Bending the truth 

Bringing Myron Brinig, and friends, back to life

Jewish novelist Myron Brinig, the central character in Earl Ganz’s The Taos Truth Game, falls in love when landscape painter Cady Wells explains how to draw a curve. Taking Brinig’s index finger, Wells tells him to close his eyes and imagine he’s stroking the neck of a goose. Several moments later, after each man has shared how he first acknowledged his homosexuality, Wells comes back to the subject of art. This time he equates painting with shaving pubic hair. Brinig responds: “I think I like stroking the neck of a goose better.”

Ganz, a former creative writing professor at UM, agrees with Brinig—as a metaphor for truth, he’ll take the goose’s neck over the razor any day. In Ganz’s second work of fiction, truth is more a swish than a straight line to the facts; it’s equal parts evasion and candor. While comparing truth-telling to a game risks the most banal sort of cliché, Ganz manages this and several other tricky matters with great finesse. Instead of trite exposé we get an important book that gambols about the fickle alliances in a Depression-era Taos artists’ community while at the same time restoring a once nationally famous Butte writer to history.

Hailed with Thomas Wolfe in the 1930s as the future of American literature, Brinig and his 21 novels have since been forgotten. The Taos Truth Game aims to change that. The book is a rare achievement in that it is at once engaging fiction and, in its way, interesting scholarship. The lives of the literary and artistic figures that appear in cameos throughout the book have been fictionalized, but part of Ganz’s project, which he carries off perhaps more successfully than his narrative, is to disinter Brinig and encourage readers to have a look at his best books.

Set in the 1930s, primarily in Mabel Dodge Luhan’s salon, Truth Game examines both the failure of Cady and Myron’s love and the jealousies—petty and grandiose—of the immensely rich and talented. As Ang Lee did with Brokeback Mountain, Ganz laments the dissolution of a relationship, albeit with more eros and humor, in the face of societal prejudice and one man’s insistence on secrecy. Though the pressure here is far less extreme, Brinig hesitates to buy a house with Cady and objects to his dying day when others disclose his sexuality. Unlike in Lee’s film, however, Ganz can draw on a community’s worth of material to offset the weight of his primary subject. He does so by documenting the outrageous behavior of Luhan’s famous visitors, including Frieda Lawrence (with husband D.H.’s ashes), Gertrude Stein and Alice B. Toklas, poet Robinson Jeffers, radical muckraking journalist Lincoln Steffens, playwright Thornton Wilder and Wolfe himself.

The various strands and themes of the novel find their locus in Mabel’s truth game. According to the rules, in its first and most tame iteration anyway, a person must stand in the middle of the drawing room and answer any question, no matter how embarrassing. That person then calls another to the fore. The best responses are honest but confess nothing. As is the case with any interesting game, though, the rules change to make things pricklier. At Myron’s urging, instead of posing questions verbally to one person at a time, each player is granted 10 minutes to write anything truthful he wishes about anyone in the room. The guests then take turns reading their passages. The charge here is not to embarrass or insult, though both certainly happen, but instead to render the truth with wit. Since the contestants are such gifted writers, the samplings are delicious.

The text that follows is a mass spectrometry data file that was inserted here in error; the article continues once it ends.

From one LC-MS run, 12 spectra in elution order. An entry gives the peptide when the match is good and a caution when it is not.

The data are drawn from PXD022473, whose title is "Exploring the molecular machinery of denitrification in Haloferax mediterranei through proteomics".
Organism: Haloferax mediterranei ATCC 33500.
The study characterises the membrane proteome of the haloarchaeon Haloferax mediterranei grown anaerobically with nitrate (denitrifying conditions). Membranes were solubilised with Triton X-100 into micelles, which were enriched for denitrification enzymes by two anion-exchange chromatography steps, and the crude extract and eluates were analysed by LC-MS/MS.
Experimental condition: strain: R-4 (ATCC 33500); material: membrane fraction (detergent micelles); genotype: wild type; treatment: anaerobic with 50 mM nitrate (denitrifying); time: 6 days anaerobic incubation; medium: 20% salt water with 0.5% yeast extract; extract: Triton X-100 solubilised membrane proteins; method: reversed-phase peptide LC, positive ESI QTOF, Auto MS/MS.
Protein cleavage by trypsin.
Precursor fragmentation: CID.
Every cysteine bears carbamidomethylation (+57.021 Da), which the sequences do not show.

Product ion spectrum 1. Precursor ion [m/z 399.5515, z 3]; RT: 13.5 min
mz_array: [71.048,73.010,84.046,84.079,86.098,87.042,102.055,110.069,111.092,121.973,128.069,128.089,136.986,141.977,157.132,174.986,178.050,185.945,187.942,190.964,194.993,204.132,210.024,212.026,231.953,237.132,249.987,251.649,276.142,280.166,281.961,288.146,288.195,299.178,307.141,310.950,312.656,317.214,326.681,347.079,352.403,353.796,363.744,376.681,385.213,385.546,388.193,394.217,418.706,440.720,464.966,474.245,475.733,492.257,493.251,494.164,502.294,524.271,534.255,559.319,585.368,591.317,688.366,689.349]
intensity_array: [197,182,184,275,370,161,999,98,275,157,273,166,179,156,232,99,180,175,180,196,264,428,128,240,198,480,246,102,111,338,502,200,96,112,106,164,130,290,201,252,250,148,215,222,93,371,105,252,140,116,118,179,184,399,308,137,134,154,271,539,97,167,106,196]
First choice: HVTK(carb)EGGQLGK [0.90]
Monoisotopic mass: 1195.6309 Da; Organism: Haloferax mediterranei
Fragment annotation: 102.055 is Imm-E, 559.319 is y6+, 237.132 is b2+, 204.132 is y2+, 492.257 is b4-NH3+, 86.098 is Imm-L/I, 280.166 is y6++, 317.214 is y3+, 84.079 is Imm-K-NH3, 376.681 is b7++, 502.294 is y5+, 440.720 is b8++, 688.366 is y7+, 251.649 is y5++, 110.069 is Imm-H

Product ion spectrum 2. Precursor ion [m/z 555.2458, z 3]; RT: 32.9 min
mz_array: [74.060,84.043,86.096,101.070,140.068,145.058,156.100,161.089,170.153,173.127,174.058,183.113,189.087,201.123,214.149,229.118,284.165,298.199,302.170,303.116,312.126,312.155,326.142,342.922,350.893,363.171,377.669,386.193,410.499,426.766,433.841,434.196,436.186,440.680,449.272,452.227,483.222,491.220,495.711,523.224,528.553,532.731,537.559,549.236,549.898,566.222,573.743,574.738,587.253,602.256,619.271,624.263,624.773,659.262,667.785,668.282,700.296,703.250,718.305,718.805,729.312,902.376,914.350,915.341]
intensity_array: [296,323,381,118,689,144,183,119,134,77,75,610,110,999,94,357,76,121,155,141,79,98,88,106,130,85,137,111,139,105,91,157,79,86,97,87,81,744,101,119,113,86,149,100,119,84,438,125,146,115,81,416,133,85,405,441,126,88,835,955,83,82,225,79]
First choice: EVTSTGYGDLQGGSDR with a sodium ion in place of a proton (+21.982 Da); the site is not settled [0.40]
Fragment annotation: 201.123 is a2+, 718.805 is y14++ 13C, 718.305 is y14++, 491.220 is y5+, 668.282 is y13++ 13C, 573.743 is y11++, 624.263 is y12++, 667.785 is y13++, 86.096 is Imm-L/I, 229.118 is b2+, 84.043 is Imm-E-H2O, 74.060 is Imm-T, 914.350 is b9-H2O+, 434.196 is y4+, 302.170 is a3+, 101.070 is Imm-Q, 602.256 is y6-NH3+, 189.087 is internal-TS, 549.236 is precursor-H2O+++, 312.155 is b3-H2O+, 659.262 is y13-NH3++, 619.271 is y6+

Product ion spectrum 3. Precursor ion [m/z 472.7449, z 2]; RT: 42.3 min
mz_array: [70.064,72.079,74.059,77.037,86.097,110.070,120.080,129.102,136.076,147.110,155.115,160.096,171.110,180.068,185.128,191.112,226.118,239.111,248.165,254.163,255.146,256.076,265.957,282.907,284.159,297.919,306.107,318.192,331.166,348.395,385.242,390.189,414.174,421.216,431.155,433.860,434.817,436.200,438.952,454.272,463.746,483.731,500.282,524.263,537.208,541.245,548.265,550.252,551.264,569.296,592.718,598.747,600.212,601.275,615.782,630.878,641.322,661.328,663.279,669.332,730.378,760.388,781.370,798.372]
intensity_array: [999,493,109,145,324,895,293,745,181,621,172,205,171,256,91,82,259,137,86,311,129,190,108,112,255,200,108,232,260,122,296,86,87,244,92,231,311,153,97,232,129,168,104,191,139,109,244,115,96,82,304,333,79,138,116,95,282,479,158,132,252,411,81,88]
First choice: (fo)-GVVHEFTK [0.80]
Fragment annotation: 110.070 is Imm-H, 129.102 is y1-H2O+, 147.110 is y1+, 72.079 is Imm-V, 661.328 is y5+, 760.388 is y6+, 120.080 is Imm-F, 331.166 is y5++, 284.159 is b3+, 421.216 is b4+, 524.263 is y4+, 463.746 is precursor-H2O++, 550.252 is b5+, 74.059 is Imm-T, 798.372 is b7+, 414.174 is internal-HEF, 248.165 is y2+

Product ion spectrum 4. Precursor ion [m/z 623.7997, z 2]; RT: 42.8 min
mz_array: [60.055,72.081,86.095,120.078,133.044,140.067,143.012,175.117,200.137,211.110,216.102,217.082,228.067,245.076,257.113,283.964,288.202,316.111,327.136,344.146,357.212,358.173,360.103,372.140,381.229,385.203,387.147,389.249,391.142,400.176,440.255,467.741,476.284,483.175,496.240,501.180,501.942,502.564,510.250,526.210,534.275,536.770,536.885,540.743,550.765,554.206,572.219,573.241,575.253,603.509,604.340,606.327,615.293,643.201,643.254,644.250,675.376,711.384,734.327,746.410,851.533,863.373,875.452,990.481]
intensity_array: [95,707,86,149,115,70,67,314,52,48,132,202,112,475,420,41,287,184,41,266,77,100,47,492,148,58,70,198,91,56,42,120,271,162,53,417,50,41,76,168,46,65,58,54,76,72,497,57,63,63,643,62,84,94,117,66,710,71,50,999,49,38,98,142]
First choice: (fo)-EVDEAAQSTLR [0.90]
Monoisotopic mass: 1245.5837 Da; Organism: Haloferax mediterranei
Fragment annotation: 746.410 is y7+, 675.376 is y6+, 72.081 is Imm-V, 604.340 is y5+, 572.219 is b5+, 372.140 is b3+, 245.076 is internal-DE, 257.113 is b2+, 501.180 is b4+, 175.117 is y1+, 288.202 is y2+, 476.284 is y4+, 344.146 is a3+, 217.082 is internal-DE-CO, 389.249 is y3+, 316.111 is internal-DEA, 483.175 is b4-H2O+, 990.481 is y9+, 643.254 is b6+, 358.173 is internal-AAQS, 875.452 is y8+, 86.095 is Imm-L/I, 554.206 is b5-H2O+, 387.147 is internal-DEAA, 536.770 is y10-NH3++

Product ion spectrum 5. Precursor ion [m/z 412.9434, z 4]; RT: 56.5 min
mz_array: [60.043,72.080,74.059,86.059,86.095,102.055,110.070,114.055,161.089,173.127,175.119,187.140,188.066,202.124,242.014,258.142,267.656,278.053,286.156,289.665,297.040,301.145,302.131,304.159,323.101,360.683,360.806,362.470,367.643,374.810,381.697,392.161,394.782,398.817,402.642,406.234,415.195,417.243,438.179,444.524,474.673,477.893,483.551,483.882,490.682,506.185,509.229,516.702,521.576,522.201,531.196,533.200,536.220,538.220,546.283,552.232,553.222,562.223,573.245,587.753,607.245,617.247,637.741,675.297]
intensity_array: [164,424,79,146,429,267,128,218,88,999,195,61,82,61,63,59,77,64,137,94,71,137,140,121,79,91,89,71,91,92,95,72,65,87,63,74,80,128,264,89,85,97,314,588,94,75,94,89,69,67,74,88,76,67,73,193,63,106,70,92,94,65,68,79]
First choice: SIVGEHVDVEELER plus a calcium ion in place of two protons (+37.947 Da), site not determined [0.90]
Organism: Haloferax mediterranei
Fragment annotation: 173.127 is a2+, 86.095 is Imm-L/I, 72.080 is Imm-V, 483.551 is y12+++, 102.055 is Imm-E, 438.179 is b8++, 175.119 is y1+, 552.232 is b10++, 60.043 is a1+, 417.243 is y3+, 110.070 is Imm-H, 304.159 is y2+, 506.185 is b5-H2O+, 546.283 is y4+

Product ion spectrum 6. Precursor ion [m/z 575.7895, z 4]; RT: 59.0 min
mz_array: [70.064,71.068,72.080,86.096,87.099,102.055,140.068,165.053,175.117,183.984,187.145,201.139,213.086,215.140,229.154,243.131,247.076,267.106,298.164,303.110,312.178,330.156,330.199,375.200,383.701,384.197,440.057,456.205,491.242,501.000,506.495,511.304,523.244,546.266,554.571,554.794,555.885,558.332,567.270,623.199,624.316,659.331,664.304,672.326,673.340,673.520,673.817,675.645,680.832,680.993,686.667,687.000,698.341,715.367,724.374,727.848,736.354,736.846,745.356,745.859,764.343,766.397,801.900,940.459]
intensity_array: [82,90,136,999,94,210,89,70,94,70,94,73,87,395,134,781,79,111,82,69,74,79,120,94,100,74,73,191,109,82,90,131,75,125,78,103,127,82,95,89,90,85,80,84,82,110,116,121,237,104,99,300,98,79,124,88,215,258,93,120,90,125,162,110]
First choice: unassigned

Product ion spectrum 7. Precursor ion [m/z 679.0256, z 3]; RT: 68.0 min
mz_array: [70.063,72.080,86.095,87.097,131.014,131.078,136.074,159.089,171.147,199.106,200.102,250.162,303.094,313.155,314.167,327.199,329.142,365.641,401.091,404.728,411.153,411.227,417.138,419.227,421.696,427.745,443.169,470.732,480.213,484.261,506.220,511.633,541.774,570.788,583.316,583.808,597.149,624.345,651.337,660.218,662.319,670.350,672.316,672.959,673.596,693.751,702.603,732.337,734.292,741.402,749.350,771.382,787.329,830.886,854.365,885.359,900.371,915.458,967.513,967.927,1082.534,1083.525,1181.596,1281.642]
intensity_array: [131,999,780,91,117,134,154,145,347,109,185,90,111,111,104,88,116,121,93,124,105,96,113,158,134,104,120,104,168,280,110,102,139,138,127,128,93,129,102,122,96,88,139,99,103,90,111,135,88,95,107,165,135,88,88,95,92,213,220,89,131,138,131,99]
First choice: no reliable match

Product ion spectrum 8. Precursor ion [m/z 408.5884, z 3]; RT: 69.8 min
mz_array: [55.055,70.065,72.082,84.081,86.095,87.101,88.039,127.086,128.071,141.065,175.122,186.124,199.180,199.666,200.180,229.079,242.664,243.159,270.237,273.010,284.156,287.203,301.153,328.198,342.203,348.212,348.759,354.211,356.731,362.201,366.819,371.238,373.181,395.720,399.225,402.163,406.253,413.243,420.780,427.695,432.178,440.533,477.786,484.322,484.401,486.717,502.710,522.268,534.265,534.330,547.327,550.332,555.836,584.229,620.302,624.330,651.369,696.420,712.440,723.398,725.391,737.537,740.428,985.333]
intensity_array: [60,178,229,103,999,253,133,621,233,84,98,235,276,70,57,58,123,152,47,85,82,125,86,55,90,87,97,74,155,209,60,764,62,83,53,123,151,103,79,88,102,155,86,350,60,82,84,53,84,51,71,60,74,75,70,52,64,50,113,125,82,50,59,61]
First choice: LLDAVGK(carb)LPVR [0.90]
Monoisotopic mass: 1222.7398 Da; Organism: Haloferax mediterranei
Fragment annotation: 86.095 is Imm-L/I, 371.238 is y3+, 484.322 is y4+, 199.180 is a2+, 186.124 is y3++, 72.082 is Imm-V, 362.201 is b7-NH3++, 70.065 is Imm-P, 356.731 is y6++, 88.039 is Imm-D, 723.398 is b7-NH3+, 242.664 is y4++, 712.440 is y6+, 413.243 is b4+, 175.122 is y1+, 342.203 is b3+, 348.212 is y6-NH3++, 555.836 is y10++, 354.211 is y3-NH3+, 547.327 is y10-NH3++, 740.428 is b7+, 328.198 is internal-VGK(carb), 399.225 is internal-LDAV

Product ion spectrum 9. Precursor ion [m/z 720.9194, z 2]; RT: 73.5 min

Soon enough, the game leaves the parlor and enters the private lives of the characters. Here the questions become more exacting. How do you account for your whereabouts when a lover returns from China? How do you tell someone who won’t commit to you that you have a new lover? What do you tell a friend whose book is really bad? Do you publish a career-salvaging manuscript exposing a benefactor’s deepest secret?

Though it may seem that Ganz is steering a course toward melodrama, the comic treatment of some of the novel’s literary stars checks this movement. An urn containing D.H. Lawrence’s ashes rotates among the characters, and, it is believed, some of the great man’s cremains find their way into the evening soup. One of the Taos poets dumps a beer on Robert Frost’s head. Even the formidable Gertrude Stein suffers an indignity: a young Ivy League grad, seeking to do Stein homage, recites one of her erotic poems in a singsong voice. First there are titters and giggles but before long the whole room explodes in laughter. Stein is mortified.

If Ganz’s book has any weakness it is that these cameos intrude too much on the main love story, and that the luminaries, much as they’ve done in literary history, crowd out Brinig. But however extended they may be, these diversions never fail to entertain. What’s more, they lend to Ganz’s serious work a thrilling air of scandal and remind us that at times the truth meanders. It is not an abrupt slash cut with a razor’s edge.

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